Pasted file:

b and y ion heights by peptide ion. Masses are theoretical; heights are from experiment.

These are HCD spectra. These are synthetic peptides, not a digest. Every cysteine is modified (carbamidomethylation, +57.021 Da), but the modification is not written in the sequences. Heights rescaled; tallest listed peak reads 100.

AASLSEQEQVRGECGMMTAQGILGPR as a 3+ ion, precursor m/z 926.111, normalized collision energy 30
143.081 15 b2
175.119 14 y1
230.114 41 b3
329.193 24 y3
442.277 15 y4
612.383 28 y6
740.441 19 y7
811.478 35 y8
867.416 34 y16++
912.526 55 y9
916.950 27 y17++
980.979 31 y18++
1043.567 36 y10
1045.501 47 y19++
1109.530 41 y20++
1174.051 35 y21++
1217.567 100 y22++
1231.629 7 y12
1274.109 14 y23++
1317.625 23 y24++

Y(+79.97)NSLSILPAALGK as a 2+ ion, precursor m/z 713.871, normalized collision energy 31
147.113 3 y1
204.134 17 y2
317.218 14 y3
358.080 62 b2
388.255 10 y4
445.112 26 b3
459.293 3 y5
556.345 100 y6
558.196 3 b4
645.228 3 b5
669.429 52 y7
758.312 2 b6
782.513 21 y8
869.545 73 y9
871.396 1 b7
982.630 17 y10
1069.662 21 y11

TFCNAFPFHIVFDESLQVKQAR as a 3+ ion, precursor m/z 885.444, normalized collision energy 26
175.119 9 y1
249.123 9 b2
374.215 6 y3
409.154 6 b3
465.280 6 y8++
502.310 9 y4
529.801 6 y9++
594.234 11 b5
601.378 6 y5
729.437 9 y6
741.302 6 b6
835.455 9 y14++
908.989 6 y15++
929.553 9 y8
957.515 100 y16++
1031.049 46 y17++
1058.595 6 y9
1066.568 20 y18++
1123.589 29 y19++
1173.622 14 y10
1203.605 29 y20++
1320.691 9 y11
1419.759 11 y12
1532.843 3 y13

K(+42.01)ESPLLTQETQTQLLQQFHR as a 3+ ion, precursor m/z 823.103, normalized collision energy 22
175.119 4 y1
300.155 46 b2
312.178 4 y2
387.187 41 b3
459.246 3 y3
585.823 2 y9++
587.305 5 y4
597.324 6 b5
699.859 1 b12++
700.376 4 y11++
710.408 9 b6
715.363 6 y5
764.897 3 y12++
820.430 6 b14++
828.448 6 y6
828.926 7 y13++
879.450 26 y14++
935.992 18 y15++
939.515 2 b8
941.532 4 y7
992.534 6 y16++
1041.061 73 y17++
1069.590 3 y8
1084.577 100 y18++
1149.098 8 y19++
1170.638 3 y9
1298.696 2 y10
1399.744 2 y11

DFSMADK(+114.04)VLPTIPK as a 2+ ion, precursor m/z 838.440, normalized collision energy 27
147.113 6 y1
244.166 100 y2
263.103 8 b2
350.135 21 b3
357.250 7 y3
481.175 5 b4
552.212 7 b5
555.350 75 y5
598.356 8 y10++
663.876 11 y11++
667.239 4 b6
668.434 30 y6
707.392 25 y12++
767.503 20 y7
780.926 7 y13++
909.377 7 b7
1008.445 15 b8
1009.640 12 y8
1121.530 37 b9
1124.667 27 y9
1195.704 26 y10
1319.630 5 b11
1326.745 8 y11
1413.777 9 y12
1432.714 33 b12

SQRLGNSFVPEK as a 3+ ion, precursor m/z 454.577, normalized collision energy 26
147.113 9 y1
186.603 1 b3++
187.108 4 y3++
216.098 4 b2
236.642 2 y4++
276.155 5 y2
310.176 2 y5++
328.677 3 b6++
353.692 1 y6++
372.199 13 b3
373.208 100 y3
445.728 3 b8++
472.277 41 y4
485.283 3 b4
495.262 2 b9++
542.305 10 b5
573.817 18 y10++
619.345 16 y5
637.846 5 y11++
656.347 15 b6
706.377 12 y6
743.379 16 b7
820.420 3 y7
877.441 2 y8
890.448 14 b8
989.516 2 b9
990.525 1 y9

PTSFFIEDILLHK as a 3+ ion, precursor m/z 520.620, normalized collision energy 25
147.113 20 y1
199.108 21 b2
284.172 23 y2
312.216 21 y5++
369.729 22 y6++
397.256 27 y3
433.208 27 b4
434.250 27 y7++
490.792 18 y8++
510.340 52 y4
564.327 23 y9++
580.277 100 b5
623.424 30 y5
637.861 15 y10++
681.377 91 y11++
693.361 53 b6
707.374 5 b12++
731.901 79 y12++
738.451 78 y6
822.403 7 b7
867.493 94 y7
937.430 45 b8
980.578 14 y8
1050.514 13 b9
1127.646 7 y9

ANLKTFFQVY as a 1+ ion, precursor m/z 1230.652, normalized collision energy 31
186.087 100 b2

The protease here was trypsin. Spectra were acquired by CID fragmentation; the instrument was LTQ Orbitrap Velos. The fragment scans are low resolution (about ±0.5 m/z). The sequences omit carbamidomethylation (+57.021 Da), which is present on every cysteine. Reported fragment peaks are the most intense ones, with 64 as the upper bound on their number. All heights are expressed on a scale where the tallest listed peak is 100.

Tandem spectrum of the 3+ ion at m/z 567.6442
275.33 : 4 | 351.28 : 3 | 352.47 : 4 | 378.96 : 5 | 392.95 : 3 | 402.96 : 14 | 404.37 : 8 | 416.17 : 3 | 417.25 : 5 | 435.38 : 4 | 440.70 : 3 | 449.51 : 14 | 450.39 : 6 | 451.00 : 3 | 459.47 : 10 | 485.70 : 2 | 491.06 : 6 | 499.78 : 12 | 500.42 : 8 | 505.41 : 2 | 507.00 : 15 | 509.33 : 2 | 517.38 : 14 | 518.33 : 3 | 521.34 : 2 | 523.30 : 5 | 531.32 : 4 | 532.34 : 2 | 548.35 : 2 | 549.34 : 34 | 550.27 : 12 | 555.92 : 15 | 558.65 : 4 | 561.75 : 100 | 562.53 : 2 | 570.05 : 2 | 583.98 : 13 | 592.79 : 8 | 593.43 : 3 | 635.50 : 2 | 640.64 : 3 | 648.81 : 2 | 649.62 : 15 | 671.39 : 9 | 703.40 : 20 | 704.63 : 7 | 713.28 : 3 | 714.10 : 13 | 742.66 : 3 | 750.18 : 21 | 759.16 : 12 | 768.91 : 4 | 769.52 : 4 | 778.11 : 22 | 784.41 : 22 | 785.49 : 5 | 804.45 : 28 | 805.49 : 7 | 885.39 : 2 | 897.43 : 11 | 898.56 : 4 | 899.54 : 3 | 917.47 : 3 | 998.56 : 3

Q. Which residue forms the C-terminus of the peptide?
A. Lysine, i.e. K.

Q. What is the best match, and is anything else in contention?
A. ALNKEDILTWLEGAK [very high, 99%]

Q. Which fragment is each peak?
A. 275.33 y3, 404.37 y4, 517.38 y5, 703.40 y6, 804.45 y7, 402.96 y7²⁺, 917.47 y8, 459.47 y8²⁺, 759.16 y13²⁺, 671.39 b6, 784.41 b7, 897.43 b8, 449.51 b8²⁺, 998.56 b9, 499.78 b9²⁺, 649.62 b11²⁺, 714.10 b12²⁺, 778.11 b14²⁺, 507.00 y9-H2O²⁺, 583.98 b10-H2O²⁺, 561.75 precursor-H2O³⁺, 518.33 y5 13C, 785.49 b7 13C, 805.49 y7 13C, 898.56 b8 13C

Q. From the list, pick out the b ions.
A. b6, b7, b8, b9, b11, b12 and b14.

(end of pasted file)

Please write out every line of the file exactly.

b and y ion heights by peptide ion. Masses are theoretical; heights are from experiment.

These are HCD spectra. These are synthetic peptides, not a digest. Every cysteine is modified (carbamidomethylation, +57.021 Da), but the modification is not written in the sequences. Heights rescaled; tallest listed peak reads 100.

AASLSEQEQVRGECGMMTAQGILGPR as a 3+ ion, precursor m/z 926.111, normalized collision energy 30
143.081 15 b2
175.119 14 y1
230.114 41 b3
329.193 24 y3
442.277 15 y4
612.383 28 y6
740.441 19 y7
811.478 35 y8
867.416 34 y16++
912.526 55 y9
916.950 27 y17++
980.979 31 y18++
1043.567 36 y10
1045.501 47 y19++
1109.530 41 y20++
1174.051 35 y21++
1217.567 100 y22++
1231.629 7 y12
1274.109 14 y23++
1317.625 23 y24++

Y(+79.97)NSLSILPAALGK as a 2+ ion, precursor m/z 713.871, normalized collision energy 31
147.113 3 y1
204.134 17 y2
317.218 14 y3
358.080 62 b2
388.255 10 y4
445.112 26 b3
459.293 3 y5
556.345 100 y6
558.196 3 b4
645.228 3 b5
669.429 52 y7
758.312 2 b6
782.513 21 y8
869.545 73 y9
871.396 1 b7
982.630 17 y10
1069.662 21 y11

TFCNAFPFHIVFDESLQVKQAR as a 3+ ion, precursor m/z 885.444, normalized collision energy 26
175.119 9 y1
249.123 9 b2
374.215 6 y3
409.154 6 b3
465.280 6 y8++
502.310 9 y4
529.801 6 y9++
594.234 11 b5
601.378 6 y5
729.437 9 y6
741.302 6 b6
835.455 9 y14++
908.989 6 y15++
929.553 9 y8
957.515 100 y16++
1031.049 46 y17++
1058.595 6 y9
1066.568 20 y18++
1123.589 29 y19++
1173.622 14 y10
1203.605 29 y20++
1320.691 9 y11
1419.759 11 y12
1532.843 3 y13

K(+42.01)ESPLLTQETQTQLLQQFHR as a 3+ ion, precursor m/z 823.103, normalized collision energy 22
175.119 4 y1
300.155 46 b2
312.178 4 y2
387.187 41 b3
459.246 3 y3
585.823 2 y9++
587.305 5 y4
597.324 6 b5
699.859 1 b12++
700.376 4 y11++
710.408 9 b6
715.363 6 y5
764.897 3 y12++
820.430 6 b14++
828.448 6 y6
828.926 7 y13++
879.450 26 y14++
935.992 18 y15++
939.515 2 b8
941.532 4 y7
992.534 6 y16++
1041.061 73 y17++
1069.590 3 y8
1084.577 100 y18++
1149.098 8 y19++
1170.638 3 y9
1298.696 2 y10
1399.744 2 y11

DFSMADK(+114.04)VLPTIPK as a 2+ ion, precursor m/z 838.440, normalized collision energy 27
147.113 6 y1
244.166 100 y2
263.103 8 b2
350.135 21 b3
357.250 7 y3
481.175 5 b4
552.212 7 b5
555.350 75 y5
598.356 8 y10++
663.876 11 y11++
667.239 4 b6
668.434 30 y6
707.392 25 y12++
767.503 20 y7
780.926 7 y13++
909.377 7 b7
1008.445 15 b8
1009.640 12 y8
1121.530 37 b9
1124.667 27 y9
1195.704 26 y10
1319.630 5 b11
1326.745 8 y11
1413.777 9 y12
1432.714 33 b12

SQRLGNSFVPEK as a 3+ ion, precursor m/z 454.577, normalized collision energy 26
147.113 9 y1
186.603 1 b3++
187.108 4 y3++
216.098 4 b2
236.642 2 y4++
276.155 5 y2
310.176 2 y5++
328.677 3 b6++
353.692 1 y6++
372.199 13 b3
373.208 100 y3
445.728 3 b8++
472.277 41 y4
485.283 3 b4
495.262 2 b9++
542.305 10 b5
573.817 18 y10++
619.345 16 y5
637.846 5 y11++
656.347 15 b6
706.377 12 y6
743.379 16 b7
820.420 3 y7
877.441 2 y8
890.448 14 b8
989.516 2 b9
990.525 1 y9

PTSFFIEDILLHK as a 3+ ion, precursor m/z 520.620, normalized collision energy 25
147.113 20 y1
199.108 21 b2
284.172 23 y2
312.216 21 y5++
369.729 22 y6++
397.256 27 y3
433.208 27 b4
434.250 27 y7++
490.792 18 y8++
510.340 52 y4
564.327 23 y9++
580.277 100 b5
623.424 30 y5
637.861 15 y10++
681.377 91 y11++
693.361 53 b6
707.374 5 b12++
731.901 79 y12++
738.451 78 y6
822.403 7 b7
867.493 94 y7
937.430 45 b8
980.578 14 y8
1050.514 13 b9
1127.646 7 y9

ANLKTFFQVY as a 1+ ion, precursor m/z 1230.652, normalized collision energy 31
186.087 100 b2

The protease here was trypsin. Spectra were acquired by CID fragmentation; the instrument was LTQ Orbitrap Velos. The fragment scans are low resolution (about ±0.5 m/z). The sequences omit carbamidomethylation (+57.021 Da), which is present on every cysteine. Reported fragment peaks are the most intense ones, with 64 as the upper bound on their number. All heights are expressed on a scale where the tallest listed peak is 100.

Tandem spectrum of the 3+ ion at m/z 567.6442
275.33 : 4 | 351.28 : 3 | 352.47 : 4 | 378.96 : 5 | 392.95 : 3 | 402.96 : 14 | 404.37 : 8 | 416.17 : 3 | 417.25 : 5 | 435.38 : 4 | 440.70 : 3 | 449.51 : 14 | 450.39 : 6 | 451.00 : 3 | 459.47 : 10 | 485.70 : 2 | 491.06 : 6 | 499.78 : 12 | 500.42 : 8 | 505.41 : 2 | 507.00 : 15 | 509.33 : 2 | 517.38 : 14 | 518.33 : 3 | 521.34 : 2 | 523.30 : 5 | 531.32 : 4 | 532.34 : 2 | 548.35 : 2 | 549.34 : 34 | 550.27 : 12 | 555.92 : 15 | 558.65 : 4 | 561.75 : 100 | 562.53 : 2 | 570.05 : 2 | 583.98 : 13 | 592.79 : 8 | 593.43 : 3 | 635.50 : 2 | 640.64 : 3 | 648.81 : 2 | 649.62 : 15 | 671.39 : 9 | 703.40 : 20 | 704.63 : 7 | 713.28 : 3 | 714.10 : 13 | 742.66 : 3 | 750.18 : 21 | 759.16 : 12 | 768.91 : 4 | 769.52 : 4 | 778.11 : 22 | 784.41 : 22 | 785.49 : 5 | 804.45 : 28 | 805.49 : 7 | 885.39 : 2 | 897.43 : 11 | 898.56 : 4 | 899.54 : 3 | 917.47 : 3 | 998.56 : 3

Q. Which residue forms the C-terminus of the peptide?
A. Lysine, i.e. K.

Q. What is the best match, and is anything else in contention?
A. ALNKEDILTWLEGAK [very high, 99%]

Q. Which fragment is each peak?
A. 275.33 y3, 404.37 y4, 517.38 y5, 703.40 y6, 804.45 y7, 402.96 y7²⁺, 917.47 y8, 459.47 y8²⁺, 759.16 y13²⁺, 671.39 b6, 784.41 b7, 897.43 b8, 449.51 b8²⁺, 998.56 b9, 499.78 b9²⁺, 649.62 b11²⁺, 714.10 b12²⁺, 778.11 b14²⁺, 507.00 y9-H2O²⁺, 583.98 b10-H2O²⁺, 561.75 precursor-H2O³⁺, 518.33 y5 13C, 785.49 b7 13C, 805.49 y7 13C, 898.56 b8 13C

Q. From the list, pick out the b ions.
A. b6, b7, b8, b9, b11, b12 and b14.